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The Last Sunset by Bob Atkinson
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The Last Sunset

by Bob Atkinson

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This review was written for LibraryThing Early Reviewers.
Set in the Scottish Highlands, this book explores what might happen if 3 disparate groups of people come together during a pivotal time in Scottish history to 'change the past,' and presumably thereby alter the course of the future, filled with a sense of multiple genres, (romance, history, action, to name but three), the book suffers only in its predictability.

Depending on how they're handled, books involving time travel can be incredibly difficult to balance correctly. At the beginning of the novel I think it did struggle under that curse, with short sections introducing the sets of travelers that didn't really give much of a chance to get to know or care about any of them. In that regard the story strengthened as it went along, giving the reader better chance to identify with the characters and wish well for them, however I fear there was still much left that could have been expanded upon to give an even better reading experience.

The action was fast pace, sometimes at the expense of detail or explanation, so though it was a quick read, I found myself often re-reading sections just to be sure I hadn't missed anything, which I found somewhat frustrating. In other places, however the descriptive passages give the reader a real sense of 'presence' in the Highlands of Scotland, and at those points it excels. Aside from the sense of internal inconsistency in writing, the only other point of contention I have with the novel was that the ending failed to provide closure on many issues, and the denouement of the story seemed to have been left with too many loose ends. Perhaps Atkinson was planning a sequel? ( )
  cedargrove | Sep 29, 2014 |
This review was written for LibraryThing Early Reviewers.
Tried to read this one a few times came back to it again and again. The subject matter sounds like it would be right up my alley as I usually enjoy Time Travel stories. I usually like historical fiction.

But this one just seemed slow and ponderous and never got up on its feet.
  magicians_nephew | Aug 13, 2014 |
This review was written for LibraryThing Early Reviewers.
I received this book through the Early Reviewers program. Honestly, I'd had it for such a time before I read it that I had quite forgotten what to expect. I found it to be an enjoyable historical fiction novel with a twist of sci-fi thrown in. It was a pretty quick read for me, and I'd be interested in reading more of the author's works to see if I like them as much. ( )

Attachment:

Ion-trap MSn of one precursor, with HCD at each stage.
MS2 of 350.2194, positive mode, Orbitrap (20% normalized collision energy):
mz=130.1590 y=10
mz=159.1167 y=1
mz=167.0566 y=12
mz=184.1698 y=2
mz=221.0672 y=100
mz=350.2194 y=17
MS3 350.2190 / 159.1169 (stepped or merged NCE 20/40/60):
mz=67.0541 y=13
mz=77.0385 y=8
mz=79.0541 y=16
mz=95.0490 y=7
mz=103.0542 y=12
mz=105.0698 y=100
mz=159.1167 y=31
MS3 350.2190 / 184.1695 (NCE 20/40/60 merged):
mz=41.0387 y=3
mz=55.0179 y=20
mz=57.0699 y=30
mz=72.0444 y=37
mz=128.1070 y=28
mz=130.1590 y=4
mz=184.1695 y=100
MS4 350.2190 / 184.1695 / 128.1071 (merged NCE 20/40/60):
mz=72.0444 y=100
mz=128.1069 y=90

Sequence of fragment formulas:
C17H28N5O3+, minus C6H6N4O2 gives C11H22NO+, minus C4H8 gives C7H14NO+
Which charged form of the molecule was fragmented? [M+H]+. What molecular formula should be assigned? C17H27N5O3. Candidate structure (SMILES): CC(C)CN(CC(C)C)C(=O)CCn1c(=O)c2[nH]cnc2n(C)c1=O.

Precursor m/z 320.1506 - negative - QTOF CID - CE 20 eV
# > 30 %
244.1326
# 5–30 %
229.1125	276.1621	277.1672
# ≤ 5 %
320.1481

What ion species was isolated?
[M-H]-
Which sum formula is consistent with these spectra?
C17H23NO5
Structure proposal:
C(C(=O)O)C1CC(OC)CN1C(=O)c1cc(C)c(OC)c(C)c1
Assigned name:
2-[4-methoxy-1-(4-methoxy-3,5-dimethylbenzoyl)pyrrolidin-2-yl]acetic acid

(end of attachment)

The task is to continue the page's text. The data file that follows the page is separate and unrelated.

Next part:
bunkie68 | Mar 4, 2013 |
This review was written for LibraryThing Early Reviewers.
Glen Laragain is an abandoned valley in the Western Highlands of Scotland where no one has lived since the last cottage was abandoned during the First World War. On the anniversary of the most fateful event in its history, a massacre of the local inhabitants which took place on the 21st April 1746 in the closing stages of the Jacobite rebellion, people of different eras find their way to the valley. In 1916 Alastair and Colin Cameron build a cairn to commemorate the recent death of their father. In 1976 Corporal Andy MacMillan leads a small party of soldiers on a training exercise. And in 2026 Shawnee (with her somewhat reluctant partner Sam in tow) explores the abandoned valley which her great-grandfather left to emigrate to the U.S.. All see a vision of what only Sam and Shawnee see in reality: the red, rolling fireball that heralds the start of a nuclear war. And having seen that vision all find themselves back on the eve of the massacre in 1746. But with the Earth ruined by global warming and now nuclear conflict, the usual concerns of time travellers not to change history seem a little less important.

A reasonable book this, if you like time travel and historical fiction, not great literature but a pleasant way to pass a few hours. I had a few gripes: I found the phonetically spelled accents of the twentieth century soldiers rather irritating after a while and it seemed a little over the top given how the eighteenth century highlanders speech was portrayed. And the changes caused by global warming that had taken place by the year 2026 seem extremely rapid: only thirteen years and the highlands had become a place of dried-up stream beds and dead vegetation. After nearly the wettest year on record that seems unlikely. And I don't really subscribe to the romantic myth of Bonnie Prince Charlie. While supporting and then losing the Jacobite rebellion was definitely a bad thing for the Highlands of Scotland, I'm not at all convinced that the U.K. in general, or Scotland in particular would have been better off if the rebellion had succeeded. And in the main the clearances of Scotland were carried out for profit by the descendants of the very clan chiefs who are romanticised in the traditional version of the story, being only indirectly a result of the Jacobite rebellion. But these are fairly minor gripes and I felt the book succeeded reasonably well with what it set out to do. ( )
  SandDune | Jan 19, 2013 |
This review was written for LibraryThing Early Reviewers.
Well I received the book as part of the early reviewers program. I have had trouble with it on my device since it is an e-book. It is not the fault of the author. I am getting another device in the next few weeks so I will be able to adequately write a review about the book. I am very sorry for the delay. ( )
  annesion | Dec 21, 2012 |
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